Railway lamp used at the Newmarket Railway siding. Alternative Names: Railway Lamp, Lantern, Kerosene/Oil Lamp; Hurricane Lamp; Cold Blast Lamp.

Oil fed lamps entered into the rail industry around 1860. There were numerous types of lamps used for a multitude of jobs. Lamps were hung on trains to indicate the class of train, at cross roads, and were used within the rail yard by workers to signal to the trains. The lamp in the Newmarket Collection is known as a 'hurricane lamp' and was used as an emergency stop signal. The red glass globe suggests that the lamp was used for signalling either along the rail line or in the rail yard. 'Cold Blast Lanterns' channel fresh air through side tubes and the globe plate. This produces an almost white type of flame that has very little flicker and is a bright and efficient flame.

It was produced by the Canadian company General Steel Ware Limited and can be dated to the years following 1933 based on the inclusion of the company's initials GSW on the lamp. GSW formed in 1933 when the E.T. Wright Company and Sheet Metal Company of Canada merged.

Physical Description

Portable oil lantern used in the railway industry. The steel lamp has an oil tank on the bottom that forms the base of the lamp. The tank has a door for filling (missing), it also houses the wick and knob (missing) that increases or decreases the length of the wick. A red glass globe sits over the wick and rests on the tank. It is protected by two steel wires that curve around the glass to form a cradle like structure. The globe is broad at its base, narrowing at the top. At the top of the globe is a steel cover. The cover is vented to allow the heat to escape the unit. The cover and tank are connected to each other by way of two rounded 'C' shaped steel arms. Attached to the top of the arms is a curved wire that allows the lamp to be hung on a hook. The lamp is bright red in colour.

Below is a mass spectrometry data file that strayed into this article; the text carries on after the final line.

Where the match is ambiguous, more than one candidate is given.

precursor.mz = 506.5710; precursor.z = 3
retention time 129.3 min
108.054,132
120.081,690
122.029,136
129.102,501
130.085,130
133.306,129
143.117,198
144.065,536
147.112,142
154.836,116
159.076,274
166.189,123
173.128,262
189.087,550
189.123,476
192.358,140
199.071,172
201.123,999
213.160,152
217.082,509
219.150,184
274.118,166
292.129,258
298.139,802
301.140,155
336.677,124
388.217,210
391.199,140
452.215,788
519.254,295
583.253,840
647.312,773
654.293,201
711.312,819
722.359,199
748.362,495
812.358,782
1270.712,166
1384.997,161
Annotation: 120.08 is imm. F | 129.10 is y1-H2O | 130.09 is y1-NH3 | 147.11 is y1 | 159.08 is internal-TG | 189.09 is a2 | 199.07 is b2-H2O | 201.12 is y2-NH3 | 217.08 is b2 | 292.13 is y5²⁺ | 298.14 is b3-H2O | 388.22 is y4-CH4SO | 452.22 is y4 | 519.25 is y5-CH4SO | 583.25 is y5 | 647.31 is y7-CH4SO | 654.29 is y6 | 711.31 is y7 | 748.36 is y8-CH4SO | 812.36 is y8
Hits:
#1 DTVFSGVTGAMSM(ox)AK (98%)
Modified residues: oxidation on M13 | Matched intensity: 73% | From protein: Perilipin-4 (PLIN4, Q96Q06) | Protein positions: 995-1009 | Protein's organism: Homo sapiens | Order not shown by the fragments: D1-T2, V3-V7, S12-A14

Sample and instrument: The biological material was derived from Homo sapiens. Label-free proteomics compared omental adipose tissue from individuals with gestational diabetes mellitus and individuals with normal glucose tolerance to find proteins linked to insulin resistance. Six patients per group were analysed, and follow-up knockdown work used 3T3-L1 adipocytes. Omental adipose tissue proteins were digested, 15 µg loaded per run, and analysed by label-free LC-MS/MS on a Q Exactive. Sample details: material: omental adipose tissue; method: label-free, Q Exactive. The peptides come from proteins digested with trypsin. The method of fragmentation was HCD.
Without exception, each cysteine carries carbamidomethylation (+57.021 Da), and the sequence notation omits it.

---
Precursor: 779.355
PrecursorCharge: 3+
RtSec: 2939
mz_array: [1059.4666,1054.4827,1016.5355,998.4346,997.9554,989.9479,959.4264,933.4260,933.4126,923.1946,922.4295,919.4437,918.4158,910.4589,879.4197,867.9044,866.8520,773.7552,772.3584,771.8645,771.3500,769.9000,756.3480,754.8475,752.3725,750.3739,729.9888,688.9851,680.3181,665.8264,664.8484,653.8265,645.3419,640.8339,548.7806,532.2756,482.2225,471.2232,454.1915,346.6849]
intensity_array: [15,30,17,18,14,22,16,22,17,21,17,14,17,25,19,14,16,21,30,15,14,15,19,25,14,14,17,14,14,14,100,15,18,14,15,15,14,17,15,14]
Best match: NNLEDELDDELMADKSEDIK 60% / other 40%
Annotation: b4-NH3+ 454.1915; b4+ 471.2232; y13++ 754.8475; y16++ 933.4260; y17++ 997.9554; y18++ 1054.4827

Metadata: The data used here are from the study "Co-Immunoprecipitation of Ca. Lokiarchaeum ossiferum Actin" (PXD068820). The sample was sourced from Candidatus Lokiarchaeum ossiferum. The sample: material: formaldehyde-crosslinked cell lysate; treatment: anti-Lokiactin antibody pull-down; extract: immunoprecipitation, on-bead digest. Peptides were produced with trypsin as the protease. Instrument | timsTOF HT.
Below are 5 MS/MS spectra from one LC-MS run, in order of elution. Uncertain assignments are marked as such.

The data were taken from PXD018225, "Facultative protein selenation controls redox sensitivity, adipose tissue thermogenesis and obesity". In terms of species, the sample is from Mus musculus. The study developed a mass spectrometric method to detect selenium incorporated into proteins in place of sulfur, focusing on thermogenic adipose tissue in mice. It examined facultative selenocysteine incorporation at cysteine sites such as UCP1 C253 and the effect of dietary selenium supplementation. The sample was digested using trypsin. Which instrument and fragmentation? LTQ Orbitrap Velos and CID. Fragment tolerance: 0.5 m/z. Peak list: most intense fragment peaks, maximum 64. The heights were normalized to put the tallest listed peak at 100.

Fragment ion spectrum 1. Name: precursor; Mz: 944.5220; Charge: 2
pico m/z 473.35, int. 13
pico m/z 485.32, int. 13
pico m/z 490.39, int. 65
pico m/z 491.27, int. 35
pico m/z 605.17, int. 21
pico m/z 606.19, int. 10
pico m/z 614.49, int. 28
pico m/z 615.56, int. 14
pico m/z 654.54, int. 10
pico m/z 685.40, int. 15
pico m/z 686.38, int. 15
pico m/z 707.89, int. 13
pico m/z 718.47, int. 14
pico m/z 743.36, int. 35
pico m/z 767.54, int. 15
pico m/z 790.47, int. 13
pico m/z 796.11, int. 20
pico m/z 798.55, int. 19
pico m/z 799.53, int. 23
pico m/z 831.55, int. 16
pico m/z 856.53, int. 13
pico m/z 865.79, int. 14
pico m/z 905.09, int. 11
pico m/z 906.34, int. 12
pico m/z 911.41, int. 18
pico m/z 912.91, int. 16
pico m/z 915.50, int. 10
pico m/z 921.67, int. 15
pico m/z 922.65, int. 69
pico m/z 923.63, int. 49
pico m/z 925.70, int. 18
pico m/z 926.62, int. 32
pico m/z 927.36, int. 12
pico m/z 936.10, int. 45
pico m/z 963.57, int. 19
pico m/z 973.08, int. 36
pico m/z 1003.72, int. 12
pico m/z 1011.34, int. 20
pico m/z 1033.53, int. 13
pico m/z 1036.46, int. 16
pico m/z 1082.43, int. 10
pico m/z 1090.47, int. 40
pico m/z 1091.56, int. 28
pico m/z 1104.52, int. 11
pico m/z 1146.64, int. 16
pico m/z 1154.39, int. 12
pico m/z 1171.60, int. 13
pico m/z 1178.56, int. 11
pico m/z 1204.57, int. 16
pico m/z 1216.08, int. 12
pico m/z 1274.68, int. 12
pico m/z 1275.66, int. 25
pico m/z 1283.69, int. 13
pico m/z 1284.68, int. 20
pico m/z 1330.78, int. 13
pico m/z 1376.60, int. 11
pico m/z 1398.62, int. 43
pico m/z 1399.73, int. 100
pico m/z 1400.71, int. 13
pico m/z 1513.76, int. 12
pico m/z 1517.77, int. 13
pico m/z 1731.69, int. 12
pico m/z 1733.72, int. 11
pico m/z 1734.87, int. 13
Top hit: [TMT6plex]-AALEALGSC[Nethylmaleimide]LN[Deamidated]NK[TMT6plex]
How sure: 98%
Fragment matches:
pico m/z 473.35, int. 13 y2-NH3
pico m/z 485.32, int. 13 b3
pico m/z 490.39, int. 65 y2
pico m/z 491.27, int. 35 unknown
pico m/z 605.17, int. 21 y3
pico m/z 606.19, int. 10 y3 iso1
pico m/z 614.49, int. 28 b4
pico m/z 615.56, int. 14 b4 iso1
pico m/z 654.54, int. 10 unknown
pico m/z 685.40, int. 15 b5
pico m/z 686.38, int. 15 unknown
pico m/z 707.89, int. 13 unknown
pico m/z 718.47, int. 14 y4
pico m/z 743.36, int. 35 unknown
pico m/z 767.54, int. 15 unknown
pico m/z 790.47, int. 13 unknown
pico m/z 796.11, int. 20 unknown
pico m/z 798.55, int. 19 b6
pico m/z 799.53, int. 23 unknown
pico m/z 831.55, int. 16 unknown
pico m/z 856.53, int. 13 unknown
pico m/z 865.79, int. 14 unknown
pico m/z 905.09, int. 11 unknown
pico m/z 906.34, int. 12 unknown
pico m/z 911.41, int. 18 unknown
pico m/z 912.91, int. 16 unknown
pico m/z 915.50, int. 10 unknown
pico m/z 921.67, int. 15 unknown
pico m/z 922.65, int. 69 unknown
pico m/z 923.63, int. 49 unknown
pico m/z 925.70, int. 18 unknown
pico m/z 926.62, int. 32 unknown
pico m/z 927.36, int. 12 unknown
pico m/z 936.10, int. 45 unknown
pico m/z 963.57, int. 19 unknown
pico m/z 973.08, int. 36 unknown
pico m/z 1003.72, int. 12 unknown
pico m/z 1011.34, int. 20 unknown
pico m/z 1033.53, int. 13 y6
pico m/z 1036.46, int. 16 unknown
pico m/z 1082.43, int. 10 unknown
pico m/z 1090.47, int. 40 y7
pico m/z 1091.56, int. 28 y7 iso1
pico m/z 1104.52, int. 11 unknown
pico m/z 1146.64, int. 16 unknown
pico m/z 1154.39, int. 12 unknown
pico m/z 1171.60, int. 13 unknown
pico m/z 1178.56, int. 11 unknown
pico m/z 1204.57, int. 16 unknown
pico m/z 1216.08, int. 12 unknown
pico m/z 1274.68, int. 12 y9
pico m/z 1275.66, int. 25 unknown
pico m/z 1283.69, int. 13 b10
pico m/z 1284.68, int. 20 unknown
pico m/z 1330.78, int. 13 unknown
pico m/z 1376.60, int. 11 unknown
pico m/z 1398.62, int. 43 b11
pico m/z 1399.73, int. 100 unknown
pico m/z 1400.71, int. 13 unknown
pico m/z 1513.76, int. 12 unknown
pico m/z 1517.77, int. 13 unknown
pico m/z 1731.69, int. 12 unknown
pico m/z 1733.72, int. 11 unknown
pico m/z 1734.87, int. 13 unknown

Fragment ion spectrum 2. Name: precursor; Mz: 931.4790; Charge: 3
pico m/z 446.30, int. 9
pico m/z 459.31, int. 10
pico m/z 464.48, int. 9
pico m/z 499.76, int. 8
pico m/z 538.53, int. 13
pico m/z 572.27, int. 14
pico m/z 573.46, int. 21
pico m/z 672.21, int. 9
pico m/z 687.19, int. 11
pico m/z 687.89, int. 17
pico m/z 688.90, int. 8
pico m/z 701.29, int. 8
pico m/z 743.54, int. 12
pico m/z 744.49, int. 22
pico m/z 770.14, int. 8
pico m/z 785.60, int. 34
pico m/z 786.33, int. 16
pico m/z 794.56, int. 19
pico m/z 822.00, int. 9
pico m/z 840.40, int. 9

More Information